Tom Chandler HIGHLAND HIGH , AULT, CO
Geometry : Unit #4 - Triangles and Congruence : Lesson #2

Proving Triangles Congruent

Objective: SWBAT complete a flow proof to show that triangles are congruent. Students will understand the combinations of equal side and angle measures that guarantee triangles to be congruent.
Standards: HSG-SRT.B.5 MP3
Subject(s): Math
60 minutes
1 Lesson Opener - 10 minutes

The purpose of the lesson opener is to get students to recall the conditions required to prove triangles congruent and to refer to the applicable theorem by name.  In addition, I want all students to recall how to write a flow proof. 

 

As students are entering the classroom, I display the lesson learning targets and agenda using the slideshow (ProvingTrianglesCongruent_Slideshow.pptx).  When the bell rings, I display the lesson opener and ask students to begin on the problem.

 

This is a classroom routine, so students know what to do.  A reminder is provided in the presentation.  For more information how I conduct this lesson opener, check out the Strategies folder under my Geometry curriculum on the Better Lesson web site.  

When all teams have finished writing their answers to the lesson opener, I award points by writing a score next to each team’s answer and circling it.  I award one point for teamwork, one for writing a congruence statement and naming a theorem that applies.   Students are required to agree on a team answer, which encourages them to justify their answers to one another (MP3).    Writing the points on the board helps to get students to read the other teams’ answers.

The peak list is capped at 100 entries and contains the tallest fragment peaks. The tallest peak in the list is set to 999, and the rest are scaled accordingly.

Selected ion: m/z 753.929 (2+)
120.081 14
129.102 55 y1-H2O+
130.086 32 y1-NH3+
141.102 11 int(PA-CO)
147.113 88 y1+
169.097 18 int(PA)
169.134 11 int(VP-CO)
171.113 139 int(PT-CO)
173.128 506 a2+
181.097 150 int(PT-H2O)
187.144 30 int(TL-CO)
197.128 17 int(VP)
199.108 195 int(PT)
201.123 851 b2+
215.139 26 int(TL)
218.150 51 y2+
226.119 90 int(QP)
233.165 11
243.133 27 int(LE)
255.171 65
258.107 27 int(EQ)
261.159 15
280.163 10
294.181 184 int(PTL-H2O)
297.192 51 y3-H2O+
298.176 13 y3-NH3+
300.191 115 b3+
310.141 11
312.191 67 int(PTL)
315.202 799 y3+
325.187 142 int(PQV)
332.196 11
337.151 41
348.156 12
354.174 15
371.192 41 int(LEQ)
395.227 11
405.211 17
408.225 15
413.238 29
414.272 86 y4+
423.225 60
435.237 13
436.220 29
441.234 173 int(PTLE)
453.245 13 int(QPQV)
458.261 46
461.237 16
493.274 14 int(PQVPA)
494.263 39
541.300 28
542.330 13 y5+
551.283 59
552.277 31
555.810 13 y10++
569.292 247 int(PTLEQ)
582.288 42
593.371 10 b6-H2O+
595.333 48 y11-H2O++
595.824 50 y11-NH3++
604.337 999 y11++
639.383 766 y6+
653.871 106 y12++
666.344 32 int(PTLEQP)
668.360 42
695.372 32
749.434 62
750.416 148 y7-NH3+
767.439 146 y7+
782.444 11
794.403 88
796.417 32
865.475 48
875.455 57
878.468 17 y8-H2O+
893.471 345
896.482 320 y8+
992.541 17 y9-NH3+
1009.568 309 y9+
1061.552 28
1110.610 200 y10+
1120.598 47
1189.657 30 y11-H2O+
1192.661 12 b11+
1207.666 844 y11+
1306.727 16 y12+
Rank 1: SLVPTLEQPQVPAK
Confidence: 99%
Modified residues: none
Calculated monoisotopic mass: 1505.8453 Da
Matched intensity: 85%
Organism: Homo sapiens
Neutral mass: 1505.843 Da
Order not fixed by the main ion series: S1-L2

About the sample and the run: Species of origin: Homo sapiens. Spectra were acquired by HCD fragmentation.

By calling the class’s attention to one of the team’s answers on the board, I review with the class how to write a flow proof.  My students have used flow diagrams in the previous unit to prove that triangles are similar, so I am confident that at least one team will use a flow proof in their solution.  If none does, I am prepared to ask how we could use a flow proof to organize our thinking and present our justification in this case.  Then, I will ask for a volunteer, or I will follow the class’s instructions (in answer to my questions) to demonstrate the proof myself.  

3 Introduction to Two-Column Proof - 10 minutes

This activity is planned for the next lesson.  However, I will use it here if practicing flow proofs begins to get stale or as a sponge if the class moves more quickly.  The purpose of the activity is to introduce students to the two-column format for a proof, while reviewing theorems and properties that can be used in a proof that triangles are congruent. 

 

I have students get white boards, rags, and dry erase markers, while I open up the web site:Practice with Beginning Congruent Triangle Proofs.  The web site can be accessed by clicking on the hyperlink in the slide show for this lesson.

 

I point out to the class that the 2-column format is another way to organize the statements and supporting justifications for each in a formal proof.  For today’s activity, I ask students to practice using definitions, theorems, postulates, and properties to justify the lines of the proof.  Beginning with the first line of the first proof, I have students write a justification on their white board and hold it up for me to check.   As we work through a few proofs, I pick up the pace.  Eventually, I will ask students to number their white boards with the numbers of the lines of each proof and write a justification for each line of the proof.  

4 Lesson Close - 5 minutes

The lesson close asks students to show that two triangles are congruent by naming the theorem that applies.    I display the lesson close question on the front board using the slideshow.  I ask students to brainstorm in their teams before writing their answers in their learning journals.  The purpose of the learning journal is to encourage students to reflect on what they have learned (as well as to provide individual accountability).  Time permitting, I also ask one student from each team to write a team answer on the white board.  This gives me immediate feedback on what students learned from the lesson.